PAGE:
January 20 , 2014 – Lecture 3
IOrigins of political societies and cycle of regime
II Artificial necessities
III Greatness: a “performance” in 2 steps?
IV Critique of Religion
VDefining good citizenship
VIRenewal/consistency Prince & Discourses?
• Machiavelli treats virtue, as justice is good in itself. Machiavelli: virtue is not
something internal, it’s external with appearance. Virtue is a performance, it’s
• Aristotle: virtue is a mean between two extremes… Machiavelli would say to that:
forget moderation, forget the mean, the middle course is impossible… you can’t
choose the middle, moderation is for wimps, and you should embrace boldness
• Chapter 25: Climax of the book (for some), metaphorical, Machiavelli formulates
the two policies that any prude and prince ought to follow. The goddess that
enjoys destroying men (as Machiavelli says), she stands for everything that is
outside human control. She also provides opportunities for heroes.
• Machiavelli describes her in two metaphors: Fortuna as a river – rises in the
spring or during storms, she will strike hardest where there are no dykes built to
destroy her. Landscape without any banks or barriers, no protection taken against
outsides, so no wonder Italy is humiliated. 2) Fortuna as a lady, (page 77) wants
the person that is bold and not cautious (offence) … be her then strike her.
• Machiavelli: Don’t get your hopes too high, you may not be able to adapt to
certain situations and you won’t be completely successful.
• Why is it humans aren’t great at adapting? 1) Man’s natural inclination (or
character), which is basically fixed. 2) Past successes – limit capacity and
willingness to adapt. Why is it good that all humans will be the same? It shows
consistency in politics and what they will do, great so he can convince you that
the Romans didn’t have special powers
• Is Machiavelli saying that caution and boldness, is usually good? Although he’s
hesitant to give fixed universal rules, he says (on page 76) that it is better to be
headstrong than cautious. Fortuna (as a woman)
The Discourses (Book 2, ch 29. Page 187)
• Machiavelli claims that Fortuna picks and chooses her man, and if she wants to
bring upon great things then she’ll choose someone bold, and if she wants to be
destructive then she’ll choose a twit. If anyone tries to get in her way then she’ll
kill him or her.
• Page 189 – Even with the best of skills and a great vision, you might not be able
to achieve anything at the end of the day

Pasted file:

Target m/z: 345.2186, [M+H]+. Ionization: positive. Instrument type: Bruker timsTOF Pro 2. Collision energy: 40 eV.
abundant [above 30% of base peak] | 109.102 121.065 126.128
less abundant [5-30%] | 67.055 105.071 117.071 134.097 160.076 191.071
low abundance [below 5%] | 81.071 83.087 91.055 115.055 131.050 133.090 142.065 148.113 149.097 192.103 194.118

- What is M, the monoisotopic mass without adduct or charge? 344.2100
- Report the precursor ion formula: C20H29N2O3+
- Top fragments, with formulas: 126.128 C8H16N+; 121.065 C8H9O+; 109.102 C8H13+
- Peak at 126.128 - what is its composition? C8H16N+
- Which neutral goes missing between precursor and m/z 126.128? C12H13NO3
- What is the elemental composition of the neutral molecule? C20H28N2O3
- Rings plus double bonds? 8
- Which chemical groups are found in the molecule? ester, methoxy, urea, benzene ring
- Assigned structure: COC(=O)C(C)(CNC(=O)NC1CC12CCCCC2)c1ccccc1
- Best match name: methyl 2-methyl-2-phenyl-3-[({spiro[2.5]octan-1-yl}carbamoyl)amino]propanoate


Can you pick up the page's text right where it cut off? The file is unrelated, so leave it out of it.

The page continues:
• Success is only possible if you have virtue (armed and a vision) and an
• Foresight: What might go on in the state… who’s better at this – rulers or people?
(Page 156) Book 1 chapter 58 (very important chapter) (deals with the democratic side of Machiavelli. People are better at foresight than the nobles or prince, since
they have better judgment and foresight. One of the reasons why republican
regimes are good (better than monarchies)
• A Republic will be more capable of adapting to the changing whims of Fortuna
(page 199) … Why’s the republican (the many, more than just one) regime more
flexible at changing circumstances? Potluck argument. Varieties of perspectives
make the feast better
• Chapter 26: Machiavelli wrote it after the guy that was supposed to get this book,
died. Weird: the tone changes, Machiavelli uses highly religious language,
hopeful tone, and tells the reader that there’s no easier time to act… says to
Lorenzo: don’t worry, it’s going to be easy, you’ll succeed just go ahead.
Machiavelli thinks Lorenzo is a twit… Clear evidence that chapter 26 doesn’t fit
and speaking to Lorenzo doesn’t make much sense (important: taking it seriously
Consistencies between the two texts
• Discourses are dedicated to two friends (not a ruler), causing him to be more
frank. Derive the people who do have the power as incompetent, these two
friends happen to be Republican friends to talk about art and literature (not just
the virtue of regimes) Republicans.
• (could be a good midterm question): What makes for greatness? What makes for
civic greatness? What explains Rome’s greatness? Answer: Liberty makes for
greatness… How is liberty to be acquired? 3 Steps: (page 87 book 1) Domestic
Policy – discusses things that happen inside the city, which will explain how you
can achieve and maintain freedom. Book 2) Foreign Policy Expand, attack, and
build and empire. Done outside by public council. 3) Public council – What
they’ll decide to do/say is good… not enough: he will tell you that great
individuals, great leadership and private council.
• Machiavelli says it’s dangerous to do a new order of things, the founders of new
religions and principalities are great, but this time he is talking about himself: a
founder of new order. Compares himself to Christopher Columbus (page 82) Set
out on a road no one has travelled before. Machiavelli believes he is the first one
to look at the Roman ways the proper way.
• How is it preserved/maintained, and how can we make it flourish? A lot more
glory attached to making something last (longevity).
• Preface to book one: Man will always be the same and forever will be (bottom of
• Are we too keen on ancients or not enough? He wants us to imitate the ancients
but not uncritically, we should be ready to face the cruelty and immorality of their